By Abdon M. Balde Jr.


In 1571, after Captain Juan de Salcedo and Martin de Goiti reached and occupied Manila, they received reports from those who sailed with Fray Alonzo Jimenez and Don Luis Enriquez de Guzman to Gibalong in 1569 that the people in the south of Manila were wearing jewelries and ornaments of gold in their body. This prompted Salcedo to gather soldiers and they set an expedition to the south of Luzon. They passed by Majayjay in Laguna and continued to recruit warriors.

True enough, they reached the gold mining town of Paracale and raided the gold mines. However, on December 28 of that year, Salcedo’s exploration was cut short when his uncle, Miguel Lopez de Legazpi sent a messenger named Hurtado and ordered him to return to Manila. But Salcedo vowed to return to Bicol.

In early 1573, Salcedo made his second trip to Bikol, along with Alferez Pedro de Chavez by tracing the same route to Paracale. Then he continued sailing the Bikol River upstream until they reach Bato Lake. Then they trekked up the plains and set up a garrison and named it Santiago de Libong. The then Governor General of the Philippines sent this report to the King of Spain: “With the service of God and that of your Majesty in mind…I dispatched Captain Juan de Salcedo in July, seventy three with one hundred and twenty soldiers in vessels like those used by those natives, to win over and conquer Bikol River and the province of Los Camarines, on the east side of this island of Luzon. He brought under the dominion and obedience of your Majesty all that region, with about twenty thousand of its natives, with as little injury as possible.” It was a report that veiled their ulterior motive of searching for what they believed was El Dorado—the city of gold south of Luzon.

Having made enemies from the settlements along the Bikol River that they raided for gold, Santiago de Libong did not last long. In fact it was not included among the “villas” along with Villa Fernandina in Vigan, Villa Sto Nino in Cebu, and Villa Arevalo in Iloilo. The excuse made by another report was that “…the life of Libon as a Spanish city must have been a very short one, for documents written a few years later fail to include it among the cities founded by the Spaniards at this early stage of the conquista. What probably happened is that the pacification of Bicol effected by Legaspi, though quite successful, remained in a precarious condition and could not guarantee the continuity of the little city hurriedly organized by the Pizarro of the Philippines.” In fact, Pedro de Chavez soon returned to Manila in July 24, 1574, with his hoard of gold.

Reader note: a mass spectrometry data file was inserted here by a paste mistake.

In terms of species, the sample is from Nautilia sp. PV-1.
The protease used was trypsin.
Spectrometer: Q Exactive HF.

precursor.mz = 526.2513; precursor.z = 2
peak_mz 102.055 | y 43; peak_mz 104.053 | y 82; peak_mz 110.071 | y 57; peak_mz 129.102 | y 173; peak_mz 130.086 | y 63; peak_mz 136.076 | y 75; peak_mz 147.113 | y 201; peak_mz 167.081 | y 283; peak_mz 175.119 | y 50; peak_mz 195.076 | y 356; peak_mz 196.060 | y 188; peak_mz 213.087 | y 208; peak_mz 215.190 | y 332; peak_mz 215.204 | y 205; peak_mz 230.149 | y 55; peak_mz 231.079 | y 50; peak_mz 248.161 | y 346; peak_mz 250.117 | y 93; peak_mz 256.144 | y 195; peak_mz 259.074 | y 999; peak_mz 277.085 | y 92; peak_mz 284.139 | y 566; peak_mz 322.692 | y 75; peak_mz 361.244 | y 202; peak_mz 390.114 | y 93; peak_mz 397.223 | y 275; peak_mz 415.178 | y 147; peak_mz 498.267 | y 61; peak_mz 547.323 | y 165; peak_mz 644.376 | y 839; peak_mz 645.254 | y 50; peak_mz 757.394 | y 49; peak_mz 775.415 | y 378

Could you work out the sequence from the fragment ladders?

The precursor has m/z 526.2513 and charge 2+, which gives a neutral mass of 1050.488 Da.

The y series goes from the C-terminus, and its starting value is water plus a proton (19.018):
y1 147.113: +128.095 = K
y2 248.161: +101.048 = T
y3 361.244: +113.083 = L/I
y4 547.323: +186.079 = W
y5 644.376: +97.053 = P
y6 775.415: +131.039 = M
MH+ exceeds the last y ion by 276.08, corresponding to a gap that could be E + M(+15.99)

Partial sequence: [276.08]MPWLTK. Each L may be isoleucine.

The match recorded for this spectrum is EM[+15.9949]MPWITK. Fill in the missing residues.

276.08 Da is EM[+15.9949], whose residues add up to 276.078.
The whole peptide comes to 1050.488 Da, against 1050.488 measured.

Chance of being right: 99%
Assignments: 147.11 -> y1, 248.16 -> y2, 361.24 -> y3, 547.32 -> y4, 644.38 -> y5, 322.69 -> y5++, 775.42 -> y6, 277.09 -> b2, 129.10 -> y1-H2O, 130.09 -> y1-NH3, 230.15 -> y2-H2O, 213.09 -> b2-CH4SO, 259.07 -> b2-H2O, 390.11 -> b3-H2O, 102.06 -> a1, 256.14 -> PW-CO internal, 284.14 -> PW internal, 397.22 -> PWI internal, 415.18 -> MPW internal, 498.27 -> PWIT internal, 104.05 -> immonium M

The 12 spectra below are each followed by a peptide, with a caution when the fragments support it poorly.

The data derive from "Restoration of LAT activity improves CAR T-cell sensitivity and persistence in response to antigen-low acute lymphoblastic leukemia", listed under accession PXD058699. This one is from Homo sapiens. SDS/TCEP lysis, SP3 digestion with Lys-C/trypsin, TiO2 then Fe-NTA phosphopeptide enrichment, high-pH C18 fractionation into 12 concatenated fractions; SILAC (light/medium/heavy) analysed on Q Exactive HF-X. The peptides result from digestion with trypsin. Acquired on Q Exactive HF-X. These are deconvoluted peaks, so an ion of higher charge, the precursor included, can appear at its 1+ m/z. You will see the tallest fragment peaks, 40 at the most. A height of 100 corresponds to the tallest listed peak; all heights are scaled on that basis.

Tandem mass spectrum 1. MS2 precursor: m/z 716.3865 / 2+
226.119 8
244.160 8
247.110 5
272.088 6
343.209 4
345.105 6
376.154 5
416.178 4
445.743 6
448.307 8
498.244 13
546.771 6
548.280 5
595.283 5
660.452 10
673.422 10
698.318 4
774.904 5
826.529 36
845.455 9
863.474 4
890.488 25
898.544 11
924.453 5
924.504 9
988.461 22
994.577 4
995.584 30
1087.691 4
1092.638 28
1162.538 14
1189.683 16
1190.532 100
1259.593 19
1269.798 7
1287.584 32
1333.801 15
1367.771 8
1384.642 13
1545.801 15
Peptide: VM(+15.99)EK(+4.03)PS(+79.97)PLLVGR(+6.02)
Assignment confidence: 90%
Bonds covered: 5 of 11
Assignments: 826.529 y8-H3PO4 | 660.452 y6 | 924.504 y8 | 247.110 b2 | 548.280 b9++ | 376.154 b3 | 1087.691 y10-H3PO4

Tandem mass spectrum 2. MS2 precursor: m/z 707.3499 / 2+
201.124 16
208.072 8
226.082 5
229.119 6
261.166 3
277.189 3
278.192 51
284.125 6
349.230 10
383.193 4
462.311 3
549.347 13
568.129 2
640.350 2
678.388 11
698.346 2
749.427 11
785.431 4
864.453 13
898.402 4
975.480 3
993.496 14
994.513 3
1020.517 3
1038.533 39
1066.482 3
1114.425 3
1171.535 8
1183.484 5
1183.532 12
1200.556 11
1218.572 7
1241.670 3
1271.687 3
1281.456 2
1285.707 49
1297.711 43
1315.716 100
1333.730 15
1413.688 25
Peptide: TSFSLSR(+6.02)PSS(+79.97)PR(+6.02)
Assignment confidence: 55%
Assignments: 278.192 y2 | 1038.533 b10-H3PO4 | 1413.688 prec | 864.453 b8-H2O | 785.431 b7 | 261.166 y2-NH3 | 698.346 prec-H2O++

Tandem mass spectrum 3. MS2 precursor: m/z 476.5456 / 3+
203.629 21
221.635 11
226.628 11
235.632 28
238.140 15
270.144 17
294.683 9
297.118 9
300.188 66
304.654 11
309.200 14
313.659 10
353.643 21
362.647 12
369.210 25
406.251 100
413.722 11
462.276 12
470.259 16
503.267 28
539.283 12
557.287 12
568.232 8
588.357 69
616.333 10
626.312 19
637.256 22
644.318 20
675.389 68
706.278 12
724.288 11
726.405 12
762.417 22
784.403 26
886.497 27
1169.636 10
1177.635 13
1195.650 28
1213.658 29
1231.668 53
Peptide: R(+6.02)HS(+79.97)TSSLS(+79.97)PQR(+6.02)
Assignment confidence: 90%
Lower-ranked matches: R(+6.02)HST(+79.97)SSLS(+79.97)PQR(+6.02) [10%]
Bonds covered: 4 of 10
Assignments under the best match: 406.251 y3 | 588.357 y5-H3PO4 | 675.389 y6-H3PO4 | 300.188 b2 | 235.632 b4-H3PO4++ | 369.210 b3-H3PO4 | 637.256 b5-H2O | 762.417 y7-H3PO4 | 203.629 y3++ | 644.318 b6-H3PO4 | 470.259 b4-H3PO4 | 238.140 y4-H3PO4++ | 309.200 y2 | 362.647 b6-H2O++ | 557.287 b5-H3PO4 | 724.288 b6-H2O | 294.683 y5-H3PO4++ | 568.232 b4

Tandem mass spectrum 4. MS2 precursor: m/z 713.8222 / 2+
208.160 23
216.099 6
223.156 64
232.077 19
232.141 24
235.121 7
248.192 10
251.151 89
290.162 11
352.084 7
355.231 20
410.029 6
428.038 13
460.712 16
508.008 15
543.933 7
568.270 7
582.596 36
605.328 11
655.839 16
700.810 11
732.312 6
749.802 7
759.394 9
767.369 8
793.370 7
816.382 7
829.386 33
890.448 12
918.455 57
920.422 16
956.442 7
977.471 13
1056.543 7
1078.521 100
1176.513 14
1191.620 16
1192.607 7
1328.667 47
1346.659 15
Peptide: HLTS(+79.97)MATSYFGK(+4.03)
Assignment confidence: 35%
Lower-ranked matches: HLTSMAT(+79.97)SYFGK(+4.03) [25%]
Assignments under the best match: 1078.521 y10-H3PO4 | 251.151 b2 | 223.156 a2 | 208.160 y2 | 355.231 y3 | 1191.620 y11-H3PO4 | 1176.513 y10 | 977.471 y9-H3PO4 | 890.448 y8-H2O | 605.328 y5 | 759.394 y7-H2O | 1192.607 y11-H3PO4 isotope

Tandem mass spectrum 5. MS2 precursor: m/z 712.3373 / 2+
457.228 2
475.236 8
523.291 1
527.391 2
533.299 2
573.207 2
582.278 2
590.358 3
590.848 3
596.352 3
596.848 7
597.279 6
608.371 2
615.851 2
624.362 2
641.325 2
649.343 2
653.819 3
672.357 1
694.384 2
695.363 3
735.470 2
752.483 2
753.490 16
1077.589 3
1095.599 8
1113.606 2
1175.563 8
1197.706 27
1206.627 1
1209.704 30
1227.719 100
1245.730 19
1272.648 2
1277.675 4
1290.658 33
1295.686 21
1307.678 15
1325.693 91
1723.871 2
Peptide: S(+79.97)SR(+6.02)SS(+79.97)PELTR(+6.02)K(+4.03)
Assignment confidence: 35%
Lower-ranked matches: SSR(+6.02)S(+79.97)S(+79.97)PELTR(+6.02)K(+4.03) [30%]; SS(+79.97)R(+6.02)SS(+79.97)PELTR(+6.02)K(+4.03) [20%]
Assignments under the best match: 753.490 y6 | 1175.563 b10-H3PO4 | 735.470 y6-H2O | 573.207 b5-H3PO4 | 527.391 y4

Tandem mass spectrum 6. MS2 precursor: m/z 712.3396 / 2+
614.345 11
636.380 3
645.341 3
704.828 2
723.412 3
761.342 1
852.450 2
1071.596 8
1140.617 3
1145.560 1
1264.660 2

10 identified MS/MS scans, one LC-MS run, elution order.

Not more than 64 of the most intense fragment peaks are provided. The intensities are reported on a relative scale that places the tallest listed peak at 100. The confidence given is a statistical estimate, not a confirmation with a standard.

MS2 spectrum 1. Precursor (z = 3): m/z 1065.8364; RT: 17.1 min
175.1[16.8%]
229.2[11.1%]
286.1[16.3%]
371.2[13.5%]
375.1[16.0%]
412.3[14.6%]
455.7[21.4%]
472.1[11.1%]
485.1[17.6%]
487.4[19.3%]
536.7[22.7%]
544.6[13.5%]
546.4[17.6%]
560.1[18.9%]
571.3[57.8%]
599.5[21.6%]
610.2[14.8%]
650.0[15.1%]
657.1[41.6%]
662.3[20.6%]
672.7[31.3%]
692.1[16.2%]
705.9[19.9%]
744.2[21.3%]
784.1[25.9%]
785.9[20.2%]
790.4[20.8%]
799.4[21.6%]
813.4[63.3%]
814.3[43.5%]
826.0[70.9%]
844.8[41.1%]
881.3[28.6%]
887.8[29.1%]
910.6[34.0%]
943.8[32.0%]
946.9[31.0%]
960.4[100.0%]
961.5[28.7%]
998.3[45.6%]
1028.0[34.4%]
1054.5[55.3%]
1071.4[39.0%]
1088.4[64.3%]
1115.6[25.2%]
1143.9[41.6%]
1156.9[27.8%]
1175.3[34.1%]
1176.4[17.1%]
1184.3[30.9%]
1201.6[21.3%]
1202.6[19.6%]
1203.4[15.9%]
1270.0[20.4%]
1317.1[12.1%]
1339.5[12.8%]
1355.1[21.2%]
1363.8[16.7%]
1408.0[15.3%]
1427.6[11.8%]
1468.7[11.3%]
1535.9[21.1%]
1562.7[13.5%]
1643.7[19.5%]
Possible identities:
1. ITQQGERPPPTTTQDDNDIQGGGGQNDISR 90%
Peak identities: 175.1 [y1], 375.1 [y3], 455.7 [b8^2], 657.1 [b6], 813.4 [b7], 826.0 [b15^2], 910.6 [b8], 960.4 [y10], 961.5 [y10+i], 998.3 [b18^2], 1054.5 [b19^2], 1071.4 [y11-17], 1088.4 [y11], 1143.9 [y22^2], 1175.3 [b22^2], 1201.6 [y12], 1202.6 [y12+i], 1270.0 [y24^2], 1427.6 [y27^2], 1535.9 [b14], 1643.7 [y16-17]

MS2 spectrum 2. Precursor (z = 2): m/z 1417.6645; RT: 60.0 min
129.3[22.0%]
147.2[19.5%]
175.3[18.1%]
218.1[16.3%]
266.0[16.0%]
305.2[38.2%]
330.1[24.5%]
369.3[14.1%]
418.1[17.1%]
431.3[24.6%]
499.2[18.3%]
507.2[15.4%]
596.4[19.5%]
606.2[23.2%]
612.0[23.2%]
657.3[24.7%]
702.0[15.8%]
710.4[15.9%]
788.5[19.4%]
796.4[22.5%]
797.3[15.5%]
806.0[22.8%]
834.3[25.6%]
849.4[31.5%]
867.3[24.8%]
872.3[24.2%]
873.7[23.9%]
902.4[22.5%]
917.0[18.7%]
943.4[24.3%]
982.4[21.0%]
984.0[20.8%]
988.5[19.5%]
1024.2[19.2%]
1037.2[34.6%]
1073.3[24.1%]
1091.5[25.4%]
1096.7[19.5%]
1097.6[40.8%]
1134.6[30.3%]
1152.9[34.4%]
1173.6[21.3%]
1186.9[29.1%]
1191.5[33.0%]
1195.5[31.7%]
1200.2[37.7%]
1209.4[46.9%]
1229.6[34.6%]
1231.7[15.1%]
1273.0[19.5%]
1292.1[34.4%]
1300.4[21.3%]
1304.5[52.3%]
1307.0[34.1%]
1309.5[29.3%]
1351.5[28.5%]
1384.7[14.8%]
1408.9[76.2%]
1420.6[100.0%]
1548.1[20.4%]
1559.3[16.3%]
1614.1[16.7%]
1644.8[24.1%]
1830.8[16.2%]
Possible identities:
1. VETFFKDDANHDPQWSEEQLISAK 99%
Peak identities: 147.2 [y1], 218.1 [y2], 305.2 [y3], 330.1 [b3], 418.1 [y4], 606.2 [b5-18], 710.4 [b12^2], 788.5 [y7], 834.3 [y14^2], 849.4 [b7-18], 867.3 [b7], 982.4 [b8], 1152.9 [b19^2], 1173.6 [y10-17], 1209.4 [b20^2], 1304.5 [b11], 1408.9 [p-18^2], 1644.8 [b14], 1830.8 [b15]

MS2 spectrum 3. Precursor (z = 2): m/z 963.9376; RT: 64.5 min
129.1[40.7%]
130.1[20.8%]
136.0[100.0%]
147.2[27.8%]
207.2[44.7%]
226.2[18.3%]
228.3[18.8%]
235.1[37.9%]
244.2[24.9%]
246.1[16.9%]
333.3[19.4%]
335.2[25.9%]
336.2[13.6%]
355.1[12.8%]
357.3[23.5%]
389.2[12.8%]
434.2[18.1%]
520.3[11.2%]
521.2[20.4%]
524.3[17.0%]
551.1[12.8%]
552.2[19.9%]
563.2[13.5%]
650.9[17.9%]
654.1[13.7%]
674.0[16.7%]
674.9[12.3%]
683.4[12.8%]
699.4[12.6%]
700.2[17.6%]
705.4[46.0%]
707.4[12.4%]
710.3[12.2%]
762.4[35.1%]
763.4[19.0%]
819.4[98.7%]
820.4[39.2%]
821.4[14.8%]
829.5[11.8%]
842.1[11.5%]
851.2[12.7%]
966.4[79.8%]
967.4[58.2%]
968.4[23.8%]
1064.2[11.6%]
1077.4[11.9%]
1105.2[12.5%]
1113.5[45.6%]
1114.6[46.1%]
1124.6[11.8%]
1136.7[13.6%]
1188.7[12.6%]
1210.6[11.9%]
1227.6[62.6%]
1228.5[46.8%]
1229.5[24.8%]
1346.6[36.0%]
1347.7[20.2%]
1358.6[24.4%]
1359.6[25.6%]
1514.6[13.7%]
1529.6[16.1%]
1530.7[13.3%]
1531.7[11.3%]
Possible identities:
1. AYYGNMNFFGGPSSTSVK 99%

There are conflicting reports as to when and where the Spanish garrison called Santiago de Libong was set up. There are some reports stating that the garrison was set up immediately after Capitan Juan de Salcedo attacked Paracale in 1571. Some other historians state that it was during the second expedition of Salcedo in 1573 that the garrison, and consequently the town of Libon was founded.

It was also reported that the garrison was made of bamboo and light materials and could not be relied on to safeguard the Spaniards in case of an attack by the aggrieved natives. Thus, because of their precarious condition, Alferez Pedro de Chavez who was entrusted by Salceda to defend it, abandoned the garrison and left for Manila. When Chavez was sent back to the Bicol Region in 1579, he did not return to Libon, he instead founded a city in Camarines called Nueva Caceres—in honor of the home city in Spain of Governor Francisco de Sande.

There were reports that a church was built by the Spaniards in Santiago de Libong. Thus, when I was looking for the remains of the garrison Santiago de Libong, I went to the site of the Church of Saint James in the center of the town of Libon and inspected the remains of the old church. I only found four old buttresses at the back of the church. The area was used as a dumping ground for garbage. I also found an old water well which rim was made of blocks of stone near the convent. An old man said that the well was used by the Spaniards during the colonization period. Sadly, this well could no longer be seen because the Parish covered it with a gazebo and installed images of angels made of concrete. Thus, an important cultural heritage was lost.

Then someone informed me that the garrison was not in the center of Libon but in a village called Linao, some 4 kilometers from the town and on the banks of the river Quiba. I visited Linao and was guided to a resident called Arturo Osorman—who told me a very disturbing tale. According to him, he bought a piece of land uphill a few meters away from his house and when he started to till it, he unearthed many old bricks strewn all over the place. Not knowing what to do with it, he looked for whoever was interested to buy it. He was able to find a buyer sometime in the 1970s and the bricks were excavated and loaded on seven 10-wheeler trucks! Where were the bricks brought? He said, he was informed that the bricks were to be used as partitions in fishponds in Cavite! Another important cultural heritage was lost.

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